FOR ALL SEASONS
A FORAY INTO THE PAST
Takrouna is a small berber village not very far from Hammammet, by going inland. The village is perched on a steep hill. Because of the remoteness of the village, it is said that the population of the village did not mix much with the various waves of invaders, and hence, it preserved a good part of its berber heritage. We visited mid-afternoon during a cloudy October day, and the sights were all the more impressive. Thank god my phone had poor resolution, and so its camera didn't enhance the lightning, and thus, I was better able to convey the ambiance--I hope.
Not being an impressionist, I tend to reproduce details. In this case, thank god, the details are coarse enough, that I am able to get away with it, by drawing the stones literally one by one. I had to develop different techniques when painting building in Pérouge, France, where the walls are several centuries old, and are built from much smaller stones (see page 'medieval France'). But this was close enough.
A young boy, perhaps 9 or 10 years old. Apparently, he has typical berber features--he just looks Tunisian to me. In any event, I failed to convey his youth (not very good at conveying facial features), and screwed up the eyes region through repeated corrections. That is the problem with watercolour. You can't keep laying colour: a couple of strikes and you are out. Actually, two strikes is one too many.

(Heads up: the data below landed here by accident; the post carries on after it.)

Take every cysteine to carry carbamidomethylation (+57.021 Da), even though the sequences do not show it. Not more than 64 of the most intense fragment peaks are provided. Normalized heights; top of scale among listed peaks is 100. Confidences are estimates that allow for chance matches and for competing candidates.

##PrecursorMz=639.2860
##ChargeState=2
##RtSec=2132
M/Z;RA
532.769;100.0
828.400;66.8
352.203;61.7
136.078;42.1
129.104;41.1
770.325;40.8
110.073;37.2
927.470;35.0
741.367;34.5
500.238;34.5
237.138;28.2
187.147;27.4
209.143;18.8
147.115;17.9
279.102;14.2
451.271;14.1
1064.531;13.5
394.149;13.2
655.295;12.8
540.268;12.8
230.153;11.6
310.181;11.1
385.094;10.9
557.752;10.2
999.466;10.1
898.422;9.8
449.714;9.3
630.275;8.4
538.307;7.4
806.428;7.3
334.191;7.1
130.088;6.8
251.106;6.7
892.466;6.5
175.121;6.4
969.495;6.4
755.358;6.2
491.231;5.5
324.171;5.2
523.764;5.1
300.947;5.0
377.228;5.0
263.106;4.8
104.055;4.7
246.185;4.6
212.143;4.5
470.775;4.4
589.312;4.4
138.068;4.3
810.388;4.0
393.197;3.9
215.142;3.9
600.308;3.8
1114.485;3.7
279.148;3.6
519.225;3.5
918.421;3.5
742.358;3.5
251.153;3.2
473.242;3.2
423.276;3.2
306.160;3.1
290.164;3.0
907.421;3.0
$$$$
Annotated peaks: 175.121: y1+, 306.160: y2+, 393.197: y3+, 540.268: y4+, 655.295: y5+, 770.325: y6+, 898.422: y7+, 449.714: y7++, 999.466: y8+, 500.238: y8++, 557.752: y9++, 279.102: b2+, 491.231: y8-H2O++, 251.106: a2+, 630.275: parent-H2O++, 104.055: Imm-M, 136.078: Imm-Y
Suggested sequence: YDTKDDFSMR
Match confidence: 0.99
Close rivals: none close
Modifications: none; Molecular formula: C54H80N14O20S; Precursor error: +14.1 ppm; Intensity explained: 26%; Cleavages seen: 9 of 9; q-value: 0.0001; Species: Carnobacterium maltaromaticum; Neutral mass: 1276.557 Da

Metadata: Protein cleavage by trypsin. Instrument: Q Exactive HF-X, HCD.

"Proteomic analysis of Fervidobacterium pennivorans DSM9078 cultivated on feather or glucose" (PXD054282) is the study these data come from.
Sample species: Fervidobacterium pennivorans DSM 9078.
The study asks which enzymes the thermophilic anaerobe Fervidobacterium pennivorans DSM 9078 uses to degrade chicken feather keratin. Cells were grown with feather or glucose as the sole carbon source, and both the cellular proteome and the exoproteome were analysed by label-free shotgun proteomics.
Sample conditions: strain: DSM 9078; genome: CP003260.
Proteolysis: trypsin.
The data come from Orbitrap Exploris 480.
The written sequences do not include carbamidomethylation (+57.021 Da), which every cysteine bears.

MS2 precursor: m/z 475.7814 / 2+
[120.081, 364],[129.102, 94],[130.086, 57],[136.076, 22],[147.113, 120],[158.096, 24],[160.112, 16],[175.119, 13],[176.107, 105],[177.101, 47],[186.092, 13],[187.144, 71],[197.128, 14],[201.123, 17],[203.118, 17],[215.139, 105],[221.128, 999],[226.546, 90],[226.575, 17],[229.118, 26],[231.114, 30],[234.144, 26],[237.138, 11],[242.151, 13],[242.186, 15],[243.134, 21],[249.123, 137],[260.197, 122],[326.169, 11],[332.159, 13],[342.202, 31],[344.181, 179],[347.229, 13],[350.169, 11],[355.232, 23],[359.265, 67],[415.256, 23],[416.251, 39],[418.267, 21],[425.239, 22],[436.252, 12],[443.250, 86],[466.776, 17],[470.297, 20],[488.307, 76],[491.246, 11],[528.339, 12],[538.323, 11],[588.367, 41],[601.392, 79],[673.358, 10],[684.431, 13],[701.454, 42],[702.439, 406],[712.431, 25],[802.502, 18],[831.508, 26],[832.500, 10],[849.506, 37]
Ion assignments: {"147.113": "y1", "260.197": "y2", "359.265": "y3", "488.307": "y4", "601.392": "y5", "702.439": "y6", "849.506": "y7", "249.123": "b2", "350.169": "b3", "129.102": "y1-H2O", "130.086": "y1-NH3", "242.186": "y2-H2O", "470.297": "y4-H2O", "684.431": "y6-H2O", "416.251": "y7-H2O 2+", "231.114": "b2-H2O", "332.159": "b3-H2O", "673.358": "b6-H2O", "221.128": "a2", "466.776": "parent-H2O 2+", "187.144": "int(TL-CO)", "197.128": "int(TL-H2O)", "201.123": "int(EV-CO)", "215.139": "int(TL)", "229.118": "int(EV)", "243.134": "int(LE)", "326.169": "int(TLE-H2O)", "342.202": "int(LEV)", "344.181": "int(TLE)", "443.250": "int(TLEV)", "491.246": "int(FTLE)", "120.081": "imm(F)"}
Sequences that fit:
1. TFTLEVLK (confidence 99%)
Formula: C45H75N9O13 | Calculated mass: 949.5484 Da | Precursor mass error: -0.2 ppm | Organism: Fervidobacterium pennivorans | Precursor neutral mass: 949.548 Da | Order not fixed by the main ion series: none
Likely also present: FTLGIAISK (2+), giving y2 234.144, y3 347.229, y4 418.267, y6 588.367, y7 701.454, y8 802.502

OVERLOOKING THE VILLAGE
Towards the end of the visit, it was dusk, but the clouds had thinned somewhat. Thus, the sky was lighter than it had been, but the colours looking down all veered towards a nondescript grey. Tried to play with a mix of watercolour + pen contours.
This was based on a picture taken yet later than the previous when it was getting darker still. I went for many shades of grey to convey the eery light of late dusk with a timeless scene.
NIGHT IN TUNISIA
While we were at it, Figured why not paint an (imaginary) night scene with greater contrast than the previous one. And so I imagined this scene lit by moon light using variations of blue, and I called it "Night in Tunisia", with a wink towards dizzy Gillespie composition with the same name.